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Flash Economic Index rose slightly in October

J. Fred Giertz, Institute of Government and Public Affairs
(217) 244-4822

Mark Reutter, Business Editor
(217) 333-0568;


EDITORS, NEWS DIRECTORS: The Flash Index of Economic Growth, produced by economists at the University of Illinois, is based on the most up-to-date information on the Illinois economy.

CHAMPAIGN, Ill. — The University of Illinois Flash Economic Index rose slightly in October to 95.6 from the 95.4 level recorded for the previous three months (July 1 through Sept. 30).

The reading – below the 100 dividing line between growth and contraction – illustrates the halting performance of the Illinois economy, which mirrors that of the nation. For the last several months, good news seems to have been offset almost immediately by bad news.

For example, the U.S. Department of Commerce has reported that third-quarter growth was strong at 3.1 percent, while the second quarter was weak – and the stock market rose dramatically in October. On the negative side, unemployment was up slightly and manufacturing continued to be weak, including Midwest production.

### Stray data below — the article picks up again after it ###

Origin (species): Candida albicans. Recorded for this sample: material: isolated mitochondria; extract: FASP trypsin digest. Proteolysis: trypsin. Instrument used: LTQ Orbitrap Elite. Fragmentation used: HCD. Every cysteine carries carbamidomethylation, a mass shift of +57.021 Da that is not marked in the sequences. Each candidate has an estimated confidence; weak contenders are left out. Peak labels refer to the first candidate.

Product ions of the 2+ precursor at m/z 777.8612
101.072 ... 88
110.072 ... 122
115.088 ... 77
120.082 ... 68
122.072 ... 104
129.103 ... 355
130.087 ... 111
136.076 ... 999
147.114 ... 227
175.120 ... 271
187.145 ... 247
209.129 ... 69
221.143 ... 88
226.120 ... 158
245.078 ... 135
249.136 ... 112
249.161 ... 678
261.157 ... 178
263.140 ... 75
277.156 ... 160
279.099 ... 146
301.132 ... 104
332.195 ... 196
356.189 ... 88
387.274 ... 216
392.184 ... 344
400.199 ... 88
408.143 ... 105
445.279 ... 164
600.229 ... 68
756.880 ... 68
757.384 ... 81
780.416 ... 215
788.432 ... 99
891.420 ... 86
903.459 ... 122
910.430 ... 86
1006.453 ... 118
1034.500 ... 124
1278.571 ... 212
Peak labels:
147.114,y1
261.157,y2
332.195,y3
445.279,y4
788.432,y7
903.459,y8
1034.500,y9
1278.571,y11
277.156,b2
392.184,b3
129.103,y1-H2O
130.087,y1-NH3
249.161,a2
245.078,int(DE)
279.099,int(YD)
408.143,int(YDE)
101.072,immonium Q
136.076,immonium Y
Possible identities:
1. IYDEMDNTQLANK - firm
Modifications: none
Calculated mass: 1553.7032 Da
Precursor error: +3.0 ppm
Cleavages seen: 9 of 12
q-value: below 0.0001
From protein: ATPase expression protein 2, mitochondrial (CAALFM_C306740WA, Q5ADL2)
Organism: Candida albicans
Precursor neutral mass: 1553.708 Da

There is a growing consensus that the Federal Reserve will cut interest rates to provide some added momentum for the economy. "This can also be viewed as either good or bad news," said J. Fred Giertz, the Illinois economist who released the October Flash reading. "It suggests that the Fed will continue to take an active role in stabilizing the economy, but it also implies that Alan Greenspan and his Fed colleagues think the recovery is weaker than expected."

In Illinois, tax receipts are coming in more slowly than expected. The state bureau of the budget recently lowered revenue forecasts for the fiscal year, further squeezing the state’s tight budget. All three components of the Flash Index were down in real (inflation-adjusted) terms compared with October a year ago. Overall, the Index was at 98.4 a year ago.

The Flash Index is a weighted average of Illinois growth rates in corporate earnings, consumer spending and personal income. Tax receipts from corporate income, personal income and retail sales are adjusted for inflation before growth rates are calculated. The growth rate for each component is then calculated for the 12-month period using data through Oct. 31.

line chart showing slight upward movement